Background: The addition of bevacizumab to chemotherapy improves progression-free survival in metastatic breast cancer and pathological complete response rates in the neoadjuvant setting. Micrometastases are dependent on angiogenesis, suggesting that patients might benefit from anti-angiogenic strategies in the adjuvant setting. We therefore assessed the addition of bevacizumab to chemotherapy in the adjuvant setting for women with triple-negative breast cancer. Methods: For this open-label, randomised phase 3 trial we recruited patients with centrally confirmed triple-negative operable primary invasive breast cancer from 360 sites in 37 countries. We randomly allocated patients aged 18 years or older (1:1 with block randomisation; stratified by nodal status, chemotherapy [with an anthracycline, taxane, or both], hormone receptor status [negative vs low], and type of surgery) to receive a minimum of four cycles of chemotherapy either alone or with bevacizumab (equivalent of 5 mg/kg every week for 1 year). The primary endpoint was invasive disease-free survival (IDFS). Efficacy analyses were based on the intention-to-treat population, safety analyses were done on all patients who received at least one dose of study drug, and plasma biomarker analyses were done on all treated patients consenting to biomarker analyses and providing a measurable baseline plasma sample. This trial is registered with ClinicalTrials.gov, number NCT00528567. Findings: Between Dec 3, 2007, and March 8, 2010, we randomly assigned 1290 patients to receive chemotherapy alone and 1301 to receive bevacizumab plus chemotherapy. Most patients received anthracycline-containing therapy; 1638 (63%) of the 2591 patients had node-negative disease. At the time of analysis of IDFS, median follow-up was 31·5 months (IQR 25·6-36·8) in the chemotherapy-alone group and 32·0 months (27·5-36·9) in the bevacizumab group. At the time of the primary analysis, IDFS events had been reported in 205 patients (16%) in the chemotherapy-alone group and in 188 patients (14%) in the bevacizumab group (hazard ratio [HR] in stratified log-rank analysis 0·87, 95% CI 0·72-1·07; p=0·18). 3-year IDFS was 82·7% (95% CI 80·5-85·0) with chemotherapy alone and 83·7% (81·4-86·0) with bevacizumab and chemotherapy. After 200 deaths, no difference in overall survival was noted between the groups (HR 0·84, 95% CI 0·64-1·12; p=0·23). Exploratory biomarker assessment suggests that patients with high pre-treatment plasma VEGFR-2 might benefit from the addition of bevacizumab (Cox interaction test p=0·029). Use of bevacizumab versus chemotherapy alone was associated with increased incidences of grade 3 or worse hypertension (154 patients [12%] vs eight patients [1%]), severe cardiac events occurring at any point during the 18-month safety reporting period (19 [1%] vs two [<0·5%]), and treatment discontinuation (bevacizumab, chemotherapy, or both; 256 [20%] vs 30 [2%]); we recorded no increase in fatal adverse events with bevacizumab (four [<0·5%] vs three [<0·5%]). Interpretation: Bevacizumab cannot be recommended as adjuvant treatment in unselected patients with triple-negative breast cancer. Further follow-up is needed to assess the potential effect of bevacizumab on overall survival. Funding: F Hoffmann-La Roche. © 2013 Elsevier Ltd.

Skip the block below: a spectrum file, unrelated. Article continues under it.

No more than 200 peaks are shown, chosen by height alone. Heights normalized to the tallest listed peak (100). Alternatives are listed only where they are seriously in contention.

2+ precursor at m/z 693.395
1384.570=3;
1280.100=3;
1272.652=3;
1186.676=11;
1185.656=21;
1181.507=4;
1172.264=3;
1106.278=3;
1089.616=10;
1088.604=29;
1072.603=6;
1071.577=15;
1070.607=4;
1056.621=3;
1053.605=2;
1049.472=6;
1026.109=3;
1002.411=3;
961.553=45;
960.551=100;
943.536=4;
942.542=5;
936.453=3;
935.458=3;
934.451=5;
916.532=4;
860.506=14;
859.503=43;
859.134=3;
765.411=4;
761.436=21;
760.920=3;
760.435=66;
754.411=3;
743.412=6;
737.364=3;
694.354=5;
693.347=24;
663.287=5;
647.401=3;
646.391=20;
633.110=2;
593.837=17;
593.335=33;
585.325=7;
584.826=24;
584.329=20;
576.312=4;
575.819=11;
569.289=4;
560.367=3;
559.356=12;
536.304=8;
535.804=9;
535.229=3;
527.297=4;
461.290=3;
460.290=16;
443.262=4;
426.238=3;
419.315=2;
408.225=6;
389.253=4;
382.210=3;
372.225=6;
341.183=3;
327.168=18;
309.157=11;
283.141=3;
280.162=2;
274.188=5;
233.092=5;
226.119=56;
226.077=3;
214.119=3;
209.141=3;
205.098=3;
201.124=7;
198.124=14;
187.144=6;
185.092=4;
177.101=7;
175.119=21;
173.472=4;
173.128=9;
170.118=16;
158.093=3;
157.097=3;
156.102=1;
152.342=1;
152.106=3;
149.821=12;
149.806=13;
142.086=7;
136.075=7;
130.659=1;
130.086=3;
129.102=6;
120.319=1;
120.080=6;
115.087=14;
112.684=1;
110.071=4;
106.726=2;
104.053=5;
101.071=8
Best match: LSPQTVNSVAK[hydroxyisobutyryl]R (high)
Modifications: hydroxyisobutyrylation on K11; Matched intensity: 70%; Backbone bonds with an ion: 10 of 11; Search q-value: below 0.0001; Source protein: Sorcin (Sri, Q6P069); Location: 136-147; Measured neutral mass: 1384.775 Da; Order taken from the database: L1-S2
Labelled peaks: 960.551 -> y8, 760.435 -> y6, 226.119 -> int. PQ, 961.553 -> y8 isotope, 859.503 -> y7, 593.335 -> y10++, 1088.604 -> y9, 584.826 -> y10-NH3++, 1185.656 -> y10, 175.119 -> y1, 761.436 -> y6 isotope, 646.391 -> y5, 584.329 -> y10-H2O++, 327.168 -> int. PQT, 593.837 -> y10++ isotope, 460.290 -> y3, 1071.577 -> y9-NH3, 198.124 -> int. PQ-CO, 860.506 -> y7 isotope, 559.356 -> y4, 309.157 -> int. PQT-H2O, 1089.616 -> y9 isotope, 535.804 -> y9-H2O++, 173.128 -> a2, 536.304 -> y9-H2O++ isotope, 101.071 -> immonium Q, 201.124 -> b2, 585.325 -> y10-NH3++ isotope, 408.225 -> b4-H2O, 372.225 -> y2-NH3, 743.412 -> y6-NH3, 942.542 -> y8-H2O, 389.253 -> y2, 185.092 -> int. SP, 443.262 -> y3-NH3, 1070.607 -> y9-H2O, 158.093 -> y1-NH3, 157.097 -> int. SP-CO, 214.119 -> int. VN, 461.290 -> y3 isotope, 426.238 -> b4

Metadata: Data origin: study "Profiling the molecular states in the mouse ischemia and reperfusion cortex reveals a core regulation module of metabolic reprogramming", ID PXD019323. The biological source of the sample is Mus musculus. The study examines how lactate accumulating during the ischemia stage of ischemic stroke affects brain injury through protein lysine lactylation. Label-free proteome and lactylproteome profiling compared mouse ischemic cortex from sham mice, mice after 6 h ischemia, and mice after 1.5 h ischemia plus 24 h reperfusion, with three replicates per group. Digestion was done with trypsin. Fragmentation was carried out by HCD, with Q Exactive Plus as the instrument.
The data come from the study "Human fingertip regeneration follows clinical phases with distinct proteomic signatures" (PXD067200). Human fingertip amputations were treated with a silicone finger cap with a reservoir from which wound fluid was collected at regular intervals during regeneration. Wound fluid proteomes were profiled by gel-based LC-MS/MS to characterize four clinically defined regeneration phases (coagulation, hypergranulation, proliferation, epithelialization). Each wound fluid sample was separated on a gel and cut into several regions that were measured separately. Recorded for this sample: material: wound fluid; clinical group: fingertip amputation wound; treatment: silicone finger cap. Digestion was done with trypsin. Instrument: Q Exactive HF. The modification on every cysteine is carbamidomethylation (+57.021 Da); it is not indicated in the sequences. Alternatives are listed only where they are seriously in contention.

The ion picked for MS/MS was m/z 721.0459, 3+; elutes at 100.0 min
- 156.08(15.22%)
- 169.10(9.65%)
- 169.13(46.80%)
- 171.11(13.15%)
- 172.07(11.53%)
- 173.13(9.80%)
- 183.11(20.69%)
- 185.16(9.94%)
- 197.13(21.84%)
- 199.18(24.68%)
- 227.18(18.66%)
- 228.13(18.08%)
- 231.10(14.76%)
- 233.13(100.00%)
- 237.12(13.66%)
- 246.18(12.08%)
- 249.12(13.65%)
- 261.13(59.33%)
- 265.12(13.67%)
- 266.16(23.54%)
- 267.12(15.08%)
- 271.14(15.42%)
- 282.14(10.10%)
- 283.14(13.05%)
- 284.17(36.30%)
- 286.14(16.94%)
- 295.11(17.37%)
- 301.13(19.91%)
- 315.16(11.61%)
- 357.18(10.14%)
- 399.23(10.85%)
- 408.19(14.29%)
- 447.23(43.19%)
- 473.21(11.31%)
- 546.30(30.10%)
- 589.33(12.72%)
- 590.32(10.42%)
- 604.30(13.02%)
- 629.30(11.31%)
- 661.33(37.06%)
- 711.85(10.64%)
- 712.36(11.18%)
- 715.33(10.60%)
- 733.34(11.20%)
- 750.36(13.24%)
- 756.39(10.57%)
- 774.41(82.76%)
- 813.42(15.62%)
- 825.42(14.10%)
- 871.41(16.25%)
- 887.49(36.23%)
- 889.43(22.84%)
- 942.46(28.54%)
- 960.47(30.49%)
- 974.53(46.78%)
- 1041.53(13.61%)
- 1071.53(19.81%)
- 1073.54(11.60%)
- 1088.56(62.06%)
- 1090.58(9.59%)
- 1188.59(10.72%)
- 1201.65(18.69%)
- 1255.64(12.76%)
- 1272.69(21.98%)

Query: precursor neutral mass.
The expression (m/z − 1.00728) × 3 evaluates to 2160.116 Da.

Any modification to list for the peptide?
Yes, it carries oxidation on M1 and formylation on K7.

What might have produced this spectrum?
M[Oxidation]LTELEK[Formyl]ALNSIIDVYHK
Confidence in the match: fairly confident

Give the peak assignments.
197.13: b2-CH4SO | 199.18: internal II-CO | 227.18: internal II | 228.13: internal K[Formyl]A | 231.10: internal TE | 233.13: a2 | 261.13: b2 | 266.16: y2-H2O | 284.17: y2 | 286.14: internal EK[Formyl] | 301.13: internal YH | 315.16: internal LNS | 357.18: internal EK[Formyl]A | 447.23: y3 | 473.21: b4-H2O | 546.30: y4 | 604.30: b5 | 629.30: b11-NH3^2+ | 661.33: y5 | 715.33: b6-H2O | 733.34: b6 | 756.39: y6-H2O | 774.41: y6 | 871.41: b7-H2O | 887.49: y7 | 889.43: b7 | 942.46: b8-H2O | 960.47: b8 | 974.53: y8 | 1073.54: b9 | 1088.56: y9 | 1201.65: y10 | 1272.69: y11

Hadji P.,University of Marburg | Blettner M.,Johannes Gutenberg University Mainz | Harbeck N.,Ludwig Maximilians University of Munich | Jackisch C.,Klinikum Offenbach | And 4 more authors.
Annals of Oncology | Year: 2013